At the end of the day the message transmitted is similar to Pirsig's, and whether you prefer this book or the Zen original will probably depend on your age, and exposure to / liking of philosophy.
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5.0 out of 5 stars Shop Class as Soulcraft 13 April 2011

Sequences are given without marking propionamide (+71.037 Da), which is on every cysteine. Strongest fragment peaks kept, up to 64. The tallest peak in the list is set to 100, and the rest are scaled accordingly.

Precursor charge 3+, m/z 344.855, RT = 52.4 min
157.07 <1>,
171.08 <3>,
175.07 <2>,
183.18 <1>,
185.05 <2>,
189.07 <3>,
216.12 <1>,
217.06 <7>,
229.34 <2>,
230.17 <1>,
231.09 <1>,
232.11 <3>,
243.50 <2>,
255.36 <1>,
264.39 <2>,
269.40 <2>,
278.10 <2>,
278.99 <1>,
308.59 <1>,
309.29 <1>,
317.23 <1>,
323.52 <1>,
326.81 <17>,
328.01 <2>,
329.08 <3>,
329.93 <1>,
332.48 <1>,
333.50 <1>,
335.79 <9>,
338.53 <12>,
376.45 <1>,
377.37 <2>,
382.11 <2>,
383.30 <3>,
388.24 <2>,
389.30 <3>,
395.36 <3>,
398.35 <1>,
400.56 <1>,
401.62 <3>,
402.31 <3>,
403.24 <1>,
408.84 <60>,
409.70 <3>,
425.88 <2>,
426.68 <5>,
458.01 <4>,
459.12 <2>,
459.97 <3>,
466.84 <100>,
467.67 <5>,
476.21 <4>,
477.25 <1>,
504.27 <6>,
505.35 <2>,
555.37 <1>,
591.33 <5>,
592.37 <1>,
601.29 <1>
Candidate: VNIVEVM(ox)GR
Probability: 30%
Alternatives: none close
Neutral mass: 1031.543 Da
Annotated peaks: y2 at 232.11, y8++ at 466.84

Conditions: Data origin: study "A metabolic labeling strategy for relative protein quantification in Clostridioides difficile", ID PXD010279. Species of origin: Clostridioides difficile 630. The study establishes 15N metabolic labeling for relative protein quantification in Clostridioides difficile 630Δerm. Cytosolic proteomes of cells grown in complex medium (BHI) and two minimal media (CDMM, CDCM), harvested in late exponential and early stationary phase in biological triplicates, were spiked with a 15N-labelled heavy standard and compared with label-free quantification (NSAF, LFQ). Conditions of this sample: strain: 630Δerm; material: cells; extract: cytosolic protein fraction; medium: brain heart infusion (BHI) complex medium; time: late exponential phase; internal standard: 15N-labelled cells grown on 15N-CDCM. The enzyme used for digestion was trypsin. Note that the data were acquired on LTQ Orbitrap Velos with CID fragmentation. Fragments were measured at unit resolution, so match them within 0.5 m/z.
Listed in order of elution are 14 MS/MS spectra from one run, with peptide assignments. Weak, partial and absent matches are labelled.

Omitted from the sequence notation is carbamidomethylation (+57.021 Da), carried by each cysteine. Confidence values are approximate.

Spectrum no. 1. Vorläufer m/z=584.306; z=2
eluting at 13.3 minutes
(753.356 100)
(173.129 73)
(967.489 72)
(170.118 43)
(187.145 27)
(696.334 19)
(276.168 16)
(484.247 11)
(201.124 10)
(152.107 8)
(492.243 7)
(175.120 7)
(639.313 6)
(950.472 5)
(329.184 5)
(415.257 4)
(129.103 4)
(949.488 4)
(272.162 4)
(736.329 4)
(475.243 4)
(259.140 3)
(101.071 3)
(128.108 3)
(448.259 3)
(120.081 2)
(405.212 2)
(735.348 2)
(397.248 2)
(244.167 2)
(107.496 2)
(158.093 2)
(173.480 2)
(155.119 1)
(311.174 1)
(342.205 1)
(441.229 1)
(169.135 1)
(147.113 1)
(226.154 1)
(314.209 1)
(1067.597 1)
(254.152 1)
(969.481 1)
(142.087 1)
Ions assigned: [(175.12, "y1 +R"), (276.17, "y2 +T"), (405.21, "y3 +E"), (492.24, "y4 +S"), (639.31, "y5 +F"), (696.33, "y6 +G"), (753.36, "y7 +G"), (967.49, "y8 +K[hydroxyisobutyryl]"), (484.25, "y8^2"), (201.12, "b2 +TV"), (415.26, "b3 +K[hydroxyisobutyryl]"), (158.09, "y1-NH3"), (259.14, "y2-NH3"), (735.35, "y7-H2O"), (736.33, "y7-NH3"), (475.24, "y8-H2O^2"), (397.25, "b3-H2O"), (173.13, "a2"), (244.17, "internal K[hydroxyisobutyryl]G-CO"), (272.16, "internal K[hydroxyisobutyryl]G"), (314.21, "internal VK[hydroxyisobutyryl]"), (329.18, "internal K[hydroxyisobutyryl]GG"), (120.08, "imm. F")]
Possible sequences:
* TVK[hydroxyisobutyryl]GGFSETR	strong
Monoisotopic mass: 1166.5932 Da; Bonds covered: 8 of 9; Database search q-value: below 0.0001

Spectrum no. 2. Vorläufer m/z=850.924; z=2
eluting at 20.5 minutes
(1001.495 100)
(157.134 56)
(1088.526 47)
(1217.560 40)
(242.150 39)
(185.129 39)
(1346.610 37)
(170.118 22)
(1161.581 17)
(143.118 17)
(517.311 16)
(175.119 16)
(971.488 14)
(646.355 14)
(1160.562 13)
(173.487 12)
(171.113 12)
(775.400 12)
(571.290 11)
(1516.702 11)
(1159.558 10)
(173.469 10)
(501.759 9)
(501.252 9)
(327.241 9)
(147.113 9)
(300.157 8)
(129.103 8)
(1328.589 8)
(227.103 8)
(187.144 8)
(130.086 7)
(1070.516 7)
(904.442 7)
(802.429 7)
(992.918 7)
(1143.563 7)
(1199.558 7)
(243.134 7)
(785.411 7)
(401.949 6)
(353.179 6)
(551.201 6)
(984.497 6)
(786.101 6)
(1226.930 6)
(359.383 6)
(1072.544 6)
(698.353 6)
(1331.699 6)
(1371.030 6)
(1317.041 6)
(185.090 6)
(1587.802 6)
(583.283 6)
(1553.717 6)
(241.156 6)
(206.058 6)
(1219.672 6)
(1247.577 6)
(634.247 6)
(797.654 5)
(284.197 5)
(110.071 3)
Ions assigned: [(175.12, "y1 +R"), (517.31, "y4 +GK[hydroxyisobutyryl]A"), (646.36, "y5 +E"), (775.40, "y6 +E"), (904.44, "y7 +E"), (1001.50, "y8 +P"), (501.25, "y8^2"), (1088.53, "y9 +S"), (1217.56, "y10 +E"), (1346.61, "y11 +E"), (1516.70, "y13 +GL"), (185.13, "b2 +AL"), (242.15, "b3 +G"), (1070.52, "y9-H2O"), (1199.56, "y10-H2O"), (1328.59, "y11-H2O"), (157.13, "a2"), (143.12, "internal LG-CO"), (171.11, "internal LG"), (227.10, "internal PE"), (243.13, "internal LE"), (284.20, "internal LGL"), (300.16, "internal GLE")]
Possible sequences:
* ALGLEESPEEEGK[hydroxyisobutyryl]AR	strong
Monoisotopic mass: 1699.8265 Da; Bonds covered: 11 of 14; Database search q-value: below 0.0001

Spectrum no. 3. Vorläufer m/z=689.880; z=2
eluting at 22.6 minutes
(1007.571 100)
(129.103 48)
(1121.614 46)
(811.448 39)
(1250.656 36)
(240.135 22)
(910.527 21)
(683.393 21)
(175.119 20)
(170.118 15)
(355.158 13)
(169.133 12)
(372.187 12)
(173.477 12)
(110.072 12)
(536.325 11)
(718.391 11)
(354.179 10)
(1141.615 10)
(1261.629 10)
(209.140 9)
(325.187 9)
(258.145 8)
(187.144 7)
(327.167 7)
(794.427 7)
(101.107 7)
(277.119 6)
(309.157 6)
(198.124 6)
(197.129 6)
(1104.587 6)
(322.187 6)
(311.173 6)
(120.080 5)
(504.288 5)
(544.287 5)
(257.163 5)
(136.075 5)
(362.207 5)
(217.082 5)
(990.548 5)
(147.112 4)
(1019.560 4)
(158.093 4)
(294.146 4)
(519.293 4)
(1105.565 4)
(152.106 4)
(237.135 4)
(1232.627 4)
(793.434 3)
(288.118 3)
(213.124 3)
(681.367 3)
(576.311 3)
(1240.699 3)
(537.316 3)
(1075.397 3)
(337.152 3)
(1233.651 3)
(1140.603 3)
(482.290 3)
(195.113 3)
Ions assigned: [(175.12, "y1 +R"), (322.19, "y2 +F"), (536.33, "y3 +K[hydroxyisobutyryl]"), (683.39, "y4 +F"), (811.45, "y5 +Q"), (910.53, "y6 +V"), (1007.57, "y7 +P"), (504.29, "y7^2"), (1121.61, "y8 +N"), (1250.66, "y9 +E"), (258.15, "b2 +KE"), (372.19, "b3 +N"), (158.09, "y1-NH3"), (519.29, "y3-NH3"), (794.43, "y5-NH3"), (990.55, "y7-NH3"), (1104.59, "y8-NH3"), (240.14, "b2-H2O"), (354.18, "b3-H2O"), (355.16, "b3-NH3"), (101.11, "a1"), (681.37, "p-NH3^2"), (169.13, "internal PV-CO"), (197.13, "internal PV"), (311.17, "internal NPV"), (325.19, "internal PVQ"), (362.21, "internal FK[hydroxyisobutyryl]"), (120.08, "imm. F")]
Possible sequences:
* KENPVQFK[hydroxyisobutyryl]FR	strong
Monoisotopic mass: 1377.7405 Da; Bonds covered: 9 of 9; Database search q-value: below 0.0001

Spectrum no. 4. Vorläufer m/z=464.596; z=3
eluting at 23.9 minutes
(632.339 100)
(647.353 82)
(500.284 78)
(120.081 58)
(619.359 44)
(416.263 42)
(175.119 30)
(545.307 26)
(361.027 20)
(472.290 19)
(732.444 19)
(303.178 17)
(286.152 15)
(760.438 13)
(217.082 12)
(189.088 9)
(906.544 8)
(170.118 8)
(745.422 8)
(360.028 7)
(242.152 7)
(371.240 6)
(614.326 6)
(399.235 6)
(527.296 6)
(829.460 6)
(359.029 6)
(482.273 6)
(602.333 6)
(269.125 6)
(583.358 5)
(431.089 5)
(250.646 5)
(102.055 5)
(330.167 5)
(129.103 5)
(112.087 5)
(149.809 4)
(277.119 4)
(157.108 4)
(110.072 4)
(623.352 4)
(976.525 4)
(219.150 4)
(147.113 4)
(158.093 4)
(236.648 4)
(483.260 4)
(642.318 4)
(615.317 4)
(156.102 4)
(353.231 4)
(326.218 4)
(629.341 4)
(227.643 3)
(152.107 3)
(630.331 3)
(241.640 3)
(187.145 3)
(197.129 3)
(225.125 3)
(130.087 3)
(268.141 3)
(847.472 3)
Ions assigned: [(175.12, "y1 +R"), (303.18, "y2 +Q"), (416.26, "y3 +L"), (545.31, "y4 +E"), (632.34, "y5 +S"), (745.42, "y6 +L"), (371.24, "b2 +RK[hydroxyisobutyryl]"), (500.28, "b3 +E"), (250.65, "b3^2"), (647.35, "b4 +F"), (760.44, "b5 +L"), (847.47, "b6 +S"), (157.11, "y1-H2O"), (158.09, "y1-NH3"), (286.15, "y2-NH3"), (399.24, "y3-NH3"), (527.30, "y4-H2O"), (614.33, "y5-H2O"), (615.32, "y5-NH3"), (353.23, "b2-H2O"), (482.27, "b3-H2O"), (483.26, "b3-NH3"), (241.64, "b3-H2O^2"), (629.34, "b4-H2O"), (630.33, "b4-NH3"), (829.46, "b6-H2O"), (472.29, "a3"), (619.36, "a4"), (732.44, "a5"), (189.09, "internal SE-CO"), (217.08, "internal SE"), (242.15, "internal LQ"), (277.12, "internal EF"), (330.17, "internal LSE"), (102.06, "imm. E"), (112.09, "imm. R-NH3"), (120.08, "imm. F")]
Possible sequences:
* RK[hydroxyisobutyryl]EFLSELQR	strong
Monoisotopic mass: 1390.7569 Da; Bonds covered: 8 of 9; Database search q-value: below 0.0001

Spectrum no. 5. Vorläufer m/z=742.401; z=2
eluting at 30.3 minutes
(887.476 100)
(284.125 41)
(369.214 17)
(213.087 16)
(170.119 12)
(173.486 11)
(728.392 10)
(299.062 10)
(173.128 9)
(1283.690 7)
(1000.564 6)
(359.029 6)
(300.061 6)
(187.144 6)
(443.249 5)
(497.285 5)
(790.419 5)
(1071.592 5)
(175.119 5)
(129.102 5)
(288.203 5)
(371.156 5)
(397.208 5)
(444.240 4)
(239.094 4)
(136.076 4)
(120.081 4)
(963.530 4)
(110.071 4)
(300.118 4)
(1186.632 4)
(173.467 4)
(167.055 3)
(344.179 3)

Very readable and as many of the reviews already available indicate, funny at times. I haven't read the entire work yet so my comments may be addressed within the rest of the book. I think that an important reason why so many industries such as the US (and UK) motoring industry have declined is because the cars and motorcycles they built were just not very good. Yes it is nice to tinker around when it is a hobby, but not if it's a wet Monday morning and you want to get to work. I do think the book makes some very valuable points and that there is a strong case made for not only manual work of this nature but for how we as nations plan for our future prosperity. This book is well worth its place in my collection.